Monday, October 12, 2009
Admittedly, I missed the boat when these guys came out with All We Could Do Was Sing in '08. That album has been stuck in my eMusic queue for a long time, so when Threadbare came out last week, I did a very un-Micah-like thing and picked up the newer album instead of the well-received-but-somewhat-overlooked debut after I gave Threadbare a couple of spins over on their Myspace (yes, you can stream full albums over there sometimes ... which is the only reason to ever go on Myspace).
One thing I knew about Port O'Brien before I picked up Threadbare is that Van Pierszalowski, the lead singer, has worked on his father's commercial fishing boat up in Alaska. I was prepared to be overwhelmed with a bunch of Decemberists-esque nautically-themed tunes. However, thankfully (?), the songs cover a wide array of topics (although there are references to boats, salt water, etc.). The sing-along sentiment, enhanced by Cambria Goodwin's (the other founding member) and others' background vocals, give POB's songs a bit of a fisherman's ship vibe, but the banjo keeps your feet firmly planted on the dock.
Although I don't necessarily know what the single "My Will Is Good" (video below) is about (is he leaving someone or trying to get back with someone?), I really enjoy it. It's sort of got a Funeral-era-Arcade-Fire-meets-Built-to-Spill feel to it. My favorite track, however, is the song that follows "My Will..." on the album: "Oslo Campfire" (video below). Its lyrics are straightforward and heartbreaking: "Living through your past and dreaming through your son / Will get you nowhere fast and leave you f***ed." Again, the background vocals are somewhat reminiscent of those from Arcade Fire's Funeral, but also its own feel. I also need to downplay the Arcade Fire angle because there are plenty of other sounds present on the album (Modest Mouse, Neil Young, The Shins, Built to Spill, Rogue Wave, etc.), and POB definitely rides their own sonic wave (ba-dum-chh). Other standout tracks: "Tree Bones," "Sour Milk / Salt Water," and "Love Me Through."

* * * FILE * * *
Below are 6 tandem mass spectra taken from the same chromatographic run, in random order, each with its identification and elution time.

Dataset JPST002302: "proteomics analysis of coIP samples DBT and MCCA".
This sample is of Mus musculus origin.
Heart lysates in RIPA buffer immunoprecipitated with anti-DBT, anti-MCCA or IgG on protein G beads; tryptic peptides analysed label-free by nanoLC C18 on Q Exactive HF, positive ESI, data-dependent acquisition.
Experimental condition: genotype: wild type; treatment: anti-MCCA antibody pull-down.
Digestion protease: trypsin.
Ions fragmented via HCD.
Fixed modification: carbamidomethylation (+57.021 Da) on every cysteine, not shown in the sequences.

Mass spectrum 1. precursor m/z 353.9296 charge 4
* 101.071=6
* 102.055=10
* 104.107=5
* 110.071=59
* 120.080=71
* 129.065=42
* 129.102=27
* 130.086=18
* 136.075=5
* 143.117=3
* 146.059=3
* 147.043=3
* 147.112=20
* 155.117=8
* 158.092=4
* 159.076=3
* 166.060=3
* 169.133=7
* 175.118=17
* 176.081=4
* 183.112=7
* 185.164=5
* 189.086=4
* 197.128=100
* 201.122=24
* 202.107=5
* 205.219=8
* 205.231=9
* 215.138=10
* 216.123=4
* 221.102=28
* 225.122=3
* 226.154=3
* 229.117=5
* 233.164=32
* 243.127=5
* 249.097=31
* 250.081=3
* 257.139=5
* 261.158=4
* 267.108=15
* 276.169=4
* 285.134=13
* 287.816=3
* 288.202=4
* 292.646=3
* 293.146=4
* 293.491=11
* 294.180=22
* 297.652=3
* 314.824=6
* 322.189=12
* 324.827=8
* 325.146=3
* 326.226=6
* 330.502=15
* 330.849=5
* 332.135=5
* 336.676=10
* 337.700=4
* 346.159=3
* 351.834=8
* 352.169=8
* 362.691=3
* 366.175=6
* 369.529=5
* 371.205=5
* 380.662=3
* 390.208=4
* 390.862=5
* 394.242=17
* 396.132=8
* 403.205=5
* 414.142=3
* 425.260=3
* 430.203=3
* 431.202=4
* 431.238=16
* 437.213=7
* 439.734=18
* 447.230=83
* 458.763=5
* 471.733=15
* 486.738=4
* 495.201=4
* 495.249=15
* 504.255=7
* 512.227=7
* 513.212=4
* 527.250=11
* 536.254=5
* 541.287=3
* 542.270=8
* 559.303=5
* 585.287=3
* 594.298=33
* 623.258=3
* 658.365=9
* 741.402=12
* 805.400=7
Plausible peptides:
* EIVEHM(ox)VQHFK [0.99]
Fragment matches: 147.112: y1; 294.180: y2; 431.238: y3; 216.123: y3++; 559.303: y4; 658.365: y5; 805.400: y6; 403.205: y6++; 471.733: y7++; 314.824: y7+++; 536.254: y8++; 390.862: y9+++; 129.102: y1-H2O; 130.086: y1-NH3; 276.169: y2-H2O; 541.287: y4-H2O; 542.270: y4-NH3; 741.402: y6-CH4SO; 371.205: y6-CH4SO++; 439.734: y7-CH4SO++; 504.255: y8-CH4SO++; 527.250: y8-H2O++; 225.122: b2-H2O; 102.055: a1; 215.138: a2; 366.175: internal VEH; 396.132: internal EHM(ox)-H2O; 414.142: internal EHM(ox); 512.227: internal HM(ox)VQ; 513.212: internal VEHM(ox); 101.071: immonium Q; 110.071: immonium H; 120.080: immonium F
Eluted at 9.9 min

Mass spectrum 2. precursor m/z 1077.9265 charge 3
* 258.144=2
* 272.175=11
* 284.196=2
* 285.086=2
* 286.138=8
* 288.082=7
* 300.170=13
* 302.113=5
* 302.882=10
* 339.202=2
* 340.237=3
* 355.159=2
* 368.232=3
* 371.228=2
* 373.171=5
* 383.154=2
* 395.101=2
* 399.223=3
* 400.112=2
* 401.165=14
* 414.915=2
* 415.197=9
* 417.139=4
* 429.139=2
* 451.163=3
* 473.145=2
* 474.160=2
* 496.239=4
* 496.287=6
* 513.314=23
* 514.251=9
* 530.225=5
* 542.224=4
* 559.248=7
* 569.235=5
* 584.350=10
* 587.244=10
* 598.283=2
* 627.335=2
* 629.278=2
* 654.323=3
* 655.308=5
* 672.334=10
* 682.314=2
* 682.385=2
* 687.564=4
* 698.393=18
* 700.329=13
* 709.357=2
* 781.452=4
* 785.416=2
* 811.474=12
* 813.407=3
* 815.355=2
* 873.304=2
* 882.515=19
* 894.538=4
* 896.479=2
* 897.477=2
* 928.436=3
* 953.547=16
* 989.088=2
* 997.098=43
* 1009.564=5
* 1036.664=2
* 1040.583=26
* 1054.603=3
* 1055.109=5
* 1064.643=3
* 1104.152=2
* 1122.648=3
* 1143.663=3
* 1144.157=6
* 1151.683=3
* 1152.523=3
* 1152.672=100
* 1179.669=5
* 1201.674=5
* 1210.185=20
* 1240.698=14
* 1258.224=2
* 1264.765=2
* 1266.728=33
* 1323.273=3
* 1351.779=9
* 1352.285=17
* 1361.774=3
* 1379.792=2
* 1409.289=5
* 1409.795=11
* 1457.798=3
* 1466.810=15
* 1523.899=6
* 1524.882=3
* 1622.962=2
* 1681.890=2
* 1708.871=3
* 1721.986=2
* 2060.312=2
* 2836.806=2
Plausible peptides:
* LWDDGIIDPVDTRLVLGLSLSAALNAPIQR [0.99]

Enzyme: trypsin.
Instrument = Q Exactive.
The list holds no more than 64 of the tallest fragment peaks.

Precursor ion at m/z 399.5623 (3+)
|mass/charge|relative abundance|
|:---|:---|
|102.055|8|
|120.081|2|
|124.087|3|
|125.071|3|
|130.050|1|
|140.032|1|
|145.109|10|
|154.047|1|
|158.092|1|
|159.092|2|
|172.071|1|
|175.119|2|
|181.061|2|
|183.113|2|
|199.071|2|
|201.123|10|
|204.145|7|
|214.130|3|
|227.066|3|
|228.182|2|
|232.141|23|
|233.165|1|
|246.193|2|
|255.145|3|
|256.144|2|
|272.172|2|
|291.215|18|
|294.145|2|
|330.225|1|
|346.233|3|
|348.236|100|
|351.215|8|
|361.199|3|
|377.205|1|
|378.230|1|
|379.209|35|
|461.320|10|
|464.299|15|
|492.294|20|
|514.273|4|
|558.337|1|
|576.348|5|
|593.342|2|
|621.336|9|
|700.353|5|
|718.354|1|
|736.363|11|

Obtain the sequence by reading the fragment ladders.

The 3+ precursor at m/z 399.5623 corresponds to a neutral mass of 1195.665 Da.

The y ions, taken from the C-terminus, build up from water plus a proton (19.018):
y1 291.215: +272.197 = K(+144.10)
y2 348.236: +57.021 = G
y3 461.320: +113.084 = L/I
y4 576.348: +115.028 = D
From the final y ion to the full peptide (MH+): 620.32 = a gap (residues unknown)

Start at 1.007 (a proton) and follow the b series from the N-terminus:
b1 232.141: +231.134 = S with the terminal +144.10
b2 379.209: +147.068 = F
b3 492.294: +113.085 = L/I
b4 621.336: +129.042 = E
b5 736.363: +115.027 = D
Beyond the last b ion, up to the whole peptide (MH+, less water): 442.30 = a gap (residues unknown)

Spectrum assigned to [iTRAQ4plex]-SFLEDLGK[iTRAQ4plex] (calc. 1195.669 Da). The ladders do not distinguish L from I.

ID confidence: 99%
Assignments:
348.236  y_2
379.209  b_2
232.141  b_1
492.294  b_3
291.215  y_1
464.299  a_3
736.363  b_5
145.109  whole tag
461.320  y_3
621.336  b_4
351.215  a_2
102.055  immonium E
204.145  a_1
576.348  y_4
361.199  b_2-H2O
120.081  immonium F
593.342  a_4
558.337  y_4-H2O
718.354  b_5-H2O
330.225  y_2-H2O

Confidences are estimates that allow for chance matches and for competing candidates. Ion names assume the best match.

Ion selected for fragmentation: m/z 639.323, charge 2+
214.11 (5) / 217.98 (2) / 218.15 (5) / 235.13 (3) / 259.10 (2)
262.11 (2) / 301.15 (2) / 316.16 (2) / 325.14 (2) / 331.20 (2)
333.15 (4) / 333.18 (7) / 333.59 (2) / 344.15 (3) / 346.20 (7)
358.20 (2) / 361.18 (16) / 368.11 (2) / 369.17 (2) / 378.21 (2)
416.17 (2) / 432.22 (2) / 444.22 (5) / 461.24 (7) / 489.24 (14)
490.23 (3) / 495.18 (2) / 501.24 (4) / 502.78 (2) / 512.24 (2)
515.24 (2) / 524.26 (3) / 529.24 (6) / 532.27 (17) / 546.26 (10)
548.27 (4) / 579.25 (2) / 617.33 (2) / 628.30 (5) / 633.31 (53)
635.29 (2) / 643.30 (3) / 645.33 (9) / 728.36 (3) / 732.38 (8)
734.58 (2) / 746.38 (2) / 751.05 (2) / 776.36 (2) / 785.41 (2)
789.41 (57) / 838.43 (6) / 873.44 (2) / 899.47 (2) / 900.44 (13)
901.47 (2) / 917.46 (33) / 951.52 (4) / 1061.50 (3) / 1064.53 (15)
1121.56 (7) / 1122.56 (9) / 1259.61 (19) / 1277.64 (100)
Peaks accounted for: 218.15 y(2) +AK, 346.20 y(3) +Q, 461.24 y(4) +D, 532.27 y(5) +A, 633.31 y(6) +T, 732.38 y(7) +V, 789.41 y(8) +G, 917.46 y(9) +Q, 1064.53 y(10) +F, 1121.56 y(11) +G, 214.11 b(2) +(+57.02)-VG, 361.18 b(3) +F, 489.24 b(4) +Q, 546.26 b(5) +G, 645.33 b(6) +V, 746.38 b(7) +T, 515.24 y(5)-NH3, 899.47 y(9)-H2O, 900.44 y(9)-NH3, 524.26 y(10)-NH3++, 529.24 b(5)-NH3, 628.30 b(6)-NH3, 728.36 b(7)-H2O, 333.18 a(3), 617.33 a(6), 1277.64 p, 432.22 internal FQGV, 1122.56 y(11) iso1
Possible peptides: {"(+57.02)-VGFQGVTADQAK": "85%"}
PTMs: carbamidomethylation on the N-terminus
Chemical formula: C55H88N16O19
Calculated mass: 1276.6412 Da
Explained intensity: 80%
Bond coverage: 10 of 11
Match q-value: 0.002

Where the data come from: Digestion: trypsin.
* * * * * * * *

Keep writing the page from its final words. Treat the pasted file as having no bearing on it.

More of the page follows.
Blurb: The curse of the sophomore slump doesn't plague Port O'Brien. At all. In fact, Threadbare is better--for my money--than their debut. I wish, however, that some of the slower songs were cut in favor of more upbeat ones, which happen to be the cream of the album.